A question about elaiosomes

Agoston Janos agoston.janos@citromail.hu
Tue, 22 May 2007 10:14:21 PDT
Elaiosome (see: Galanthus, Leucojum) is preferred as far as I know. It contains olis or similar things. Caruncule (see Euphorbia spp.) is similar but it does not contain foood for animals. Both are favoured by ants (=myrme), which are carrying (=chore) them away. These are growing out from the integuments. If the seed has got a long elaiosome it is called Christa (do not sure about spelling...) (See: Asarum europaeum, Helleborus spp.)

Aril grows out from different tissues and does not contains oils. These are usally red (as far as I know) and birds are feeding on them. (see: Taxus baccata, Euonymus europaeus)

Well actually this is my opinion about the things, and may be not correct, so if anybody has a different idear it is wellcome!
  ----- Original Message ----- 
  From: David Ehrlich 
  To: Pacific Bulb Society 
  Sent: Tuesday, May 22, 2007 6:02 PM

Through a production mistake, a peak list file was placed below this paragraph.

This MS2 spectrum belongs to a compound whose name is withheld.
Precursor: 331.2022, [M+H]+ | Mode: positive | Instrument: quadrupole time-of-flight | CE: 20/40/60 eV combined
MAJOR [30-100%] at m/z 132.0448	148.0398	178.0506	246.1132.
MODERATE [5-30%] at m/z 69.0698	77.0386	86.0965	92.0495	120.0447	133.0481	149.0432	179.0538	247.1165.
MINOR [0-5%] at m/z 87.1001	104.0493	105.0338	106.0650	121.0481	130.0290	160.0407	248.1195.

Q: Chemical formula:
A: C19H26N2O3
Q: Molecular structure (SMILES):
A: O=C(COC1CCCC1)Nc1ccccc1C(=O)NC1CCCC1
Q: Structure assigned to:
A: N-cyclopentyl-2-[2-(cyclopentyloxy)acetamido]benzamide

Subject: [pbs] A question about elaiosomes

  Some Allium neapolitanum have volunteered themselves in the backyard.  They are quite pretty, and I am happy to let them flourish.  Yesterday I collected and cleaned their seed, and noticed that each wrikly black body had a fleshy attachment.  That started me thinking: I have seen informed people write elaisome and elaiosome.  Why the two spellings, and is one preferred?  Also, what is the technical difference between an elaiosome and an aril?  I know that elaiosome means 'oily body' and is usually an oily or fatty body attached to a seed, and that an aril is usually fleshy, but it need not be so, I mean, the arils of pomegranates are practically pure juice.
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